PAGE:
Spices of Goa
Goan cooking generally involves liberal amounts of spices giving dishes a strange taste and distinctive aroma. Particular combinations of spices have led to a number of styles of cooking, which have differing flavors; masala, vindaloo and balchao being some of the most famous. Chilies, particularly the dried red variety, are used widely to add pungency, flavor, texture, marinate meats and fish. The green variety is also used to make chutneys, pickles, give pungency and taste to vegetables, meats and fish. The Christians prefer to use vinegar, while the Hindus use ‘kokum’ and tamarind to get the tang in their respective cuisines. Another important product of the palm is jaggery, a dark colored sweetener that is widely used in preparing Goan sweetmeats. Jaggery made from sugarcane is also used which has got a lighter colour compared to the coconut palm one. The spice plantations of Goa are quite popular as a tourist attraction, for more details click on – Spice Plantations The various spices found in the Goan markets (Local Markets) or any General stores around you are; Fennel (Badisep) Asafetida (Hing) Cardamom (Veichi) Cumin (Jirem) Pepper (Mirem) Mustard seeds (Sasvam) Cinnamon (Dalchini) Clove (Lovang) Coriander Seed (Sukhi Kothmir) Cubeb (Teflam) Fenugreek […]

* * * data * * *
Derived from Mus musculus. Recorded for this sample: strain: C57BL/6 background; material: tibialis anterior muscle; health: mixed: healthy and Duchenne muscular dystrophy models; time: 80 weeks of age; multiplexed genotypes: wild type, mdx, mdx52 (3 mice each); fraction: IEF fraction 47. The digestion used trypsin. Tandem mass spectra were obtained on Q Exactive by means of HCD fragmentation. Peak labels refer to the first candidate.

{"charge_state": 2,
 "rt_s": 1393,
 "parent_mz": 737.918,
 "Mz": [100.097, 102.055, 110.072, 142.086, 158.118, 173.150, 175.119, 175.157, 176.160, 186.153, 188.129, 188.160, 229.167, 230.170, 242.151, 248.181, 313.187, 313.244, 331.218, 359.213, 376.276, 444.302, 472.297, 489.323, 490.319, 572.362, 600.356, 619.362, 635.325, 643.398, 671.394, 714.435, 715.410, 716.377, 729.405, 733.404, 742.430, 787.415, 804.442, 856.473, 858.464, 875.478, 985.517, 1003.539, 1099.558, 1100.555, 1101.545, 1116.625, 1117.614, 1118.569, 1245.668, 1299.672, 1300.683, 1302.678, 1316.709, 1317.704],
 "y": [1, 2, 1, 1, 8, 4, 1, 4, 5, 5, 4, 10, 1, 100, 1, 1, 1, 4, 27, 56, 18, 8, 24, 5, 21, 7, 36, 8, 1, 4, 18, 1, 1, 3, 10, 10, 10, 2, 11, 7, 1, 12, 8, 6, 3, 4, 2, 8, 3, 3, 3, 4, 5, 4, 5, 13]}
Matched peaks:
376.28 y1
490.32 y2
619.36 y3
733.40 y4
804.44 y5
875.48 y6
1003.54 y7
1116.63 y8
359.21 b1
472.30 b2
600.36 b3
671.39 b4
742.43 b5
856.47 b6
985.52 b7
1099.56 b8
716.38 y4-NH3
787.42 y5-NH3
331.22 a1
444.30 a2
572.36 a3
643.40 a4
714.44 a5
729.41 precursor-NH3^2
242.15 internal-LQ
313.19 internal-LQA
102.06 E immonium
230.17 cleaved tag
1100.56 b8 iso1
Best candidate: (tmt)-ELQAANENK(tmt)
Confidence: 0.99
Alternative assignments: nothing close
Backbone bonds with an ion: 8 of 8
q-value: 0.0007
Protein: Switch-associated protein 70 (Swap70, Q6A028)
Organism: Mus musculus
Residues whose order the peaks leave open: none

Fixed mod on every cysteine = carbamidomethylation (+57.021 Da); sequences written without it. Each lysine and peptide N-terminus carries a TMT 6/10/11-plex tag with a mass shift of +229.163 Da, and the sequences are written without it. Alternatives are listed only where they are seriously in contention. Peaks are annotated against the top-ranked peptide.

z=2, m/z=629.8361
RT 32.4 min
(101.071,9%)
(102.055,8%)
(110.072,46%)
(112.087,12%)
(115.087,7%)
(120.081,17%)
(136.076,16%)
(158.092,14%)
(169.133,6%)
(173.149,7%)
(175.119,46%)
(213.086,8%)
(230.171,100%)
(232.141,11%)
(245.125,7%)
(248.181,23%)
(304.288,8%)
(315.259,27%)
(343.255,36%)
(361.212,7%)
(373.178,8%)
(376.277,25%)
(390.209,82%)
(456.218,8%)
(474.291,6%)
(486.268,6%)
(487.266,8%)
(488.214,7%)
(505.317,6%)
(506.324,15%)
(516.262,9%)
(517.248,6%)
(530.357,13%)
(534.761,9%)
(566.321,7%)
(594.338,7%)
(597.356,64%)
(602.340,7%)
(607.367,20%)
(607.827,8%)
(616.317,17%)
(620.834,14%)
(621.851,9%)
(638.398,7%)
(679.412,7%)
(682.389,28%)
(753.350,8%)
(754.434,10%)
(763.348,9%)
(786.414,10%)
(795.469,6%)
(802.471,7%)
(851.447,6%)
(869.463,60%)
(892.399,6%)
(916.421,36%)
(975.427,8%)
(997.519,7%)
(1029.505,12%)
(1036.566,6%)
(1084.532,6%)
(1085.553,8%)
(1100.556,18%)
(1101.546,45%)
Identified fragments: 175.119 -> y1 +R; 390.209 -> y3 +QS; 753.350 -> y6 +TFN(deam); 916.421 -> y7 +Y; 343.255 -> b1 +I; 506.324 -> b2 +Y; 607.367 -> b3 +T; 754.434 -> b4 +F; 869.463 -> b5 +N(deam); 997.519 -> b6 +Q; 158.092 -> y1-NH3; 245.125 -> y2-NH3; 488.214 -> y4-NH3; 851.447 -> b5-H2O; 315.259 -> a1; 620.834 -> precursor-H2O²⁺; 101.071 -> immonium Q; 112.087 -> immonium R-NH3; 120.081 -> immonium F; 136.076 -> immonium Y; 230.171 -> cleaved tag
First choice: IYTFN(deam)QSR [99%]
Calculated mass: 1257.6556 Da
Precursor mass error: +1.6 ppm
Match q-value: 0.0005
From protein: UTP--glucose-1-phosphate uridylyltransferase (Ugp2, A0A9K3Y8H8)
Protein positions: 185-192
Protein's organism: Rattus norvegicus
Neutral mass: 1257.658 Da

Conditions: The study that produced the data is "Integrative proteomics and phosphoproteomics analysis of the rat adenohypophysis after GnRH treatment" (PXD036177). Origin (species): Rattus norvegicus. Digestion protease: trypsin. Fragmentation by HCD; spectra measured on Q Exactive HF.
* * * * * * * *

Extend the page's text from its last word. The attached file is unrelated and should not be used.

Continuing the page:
From Grandma’s Kitchen: Sannas
Sannas are like Goan rice cakes. They have a soft and spongy texture. There are also sweet versions of sannas. Sannas and sorpotel are one of the best combos in Goa. It can also be had with vindaloo and other gravies. Ingredients: ½ kg paddy rice 1 grated fresh coconut ½ litre toddy Salt and sugar to taste Method: Soak the rice overnight. Coarsely grind it the next morning with the coconut and toddy. Then, remove it and mix with how much salt and sugar you want. The batter shouldn’t be too thick or too thin. Cover it and let it ferment for about 4 hours till the batter rises up. Heat a steamer (Konkani word: komfro) which has a strainer in a slot in the middle. Put little water at the bottom of the steamer. In small stainless-steel plates (sanna plates), pour the batter and put them on the strainer. Steam for 10-15 minutes. You can test with your finger to see if it’s cooked. Remove the plates where the batter is ready, put it upside down on a banana leaf, and cover it with a wet cloth till it cools. You’ll need at least 12 sanna plates.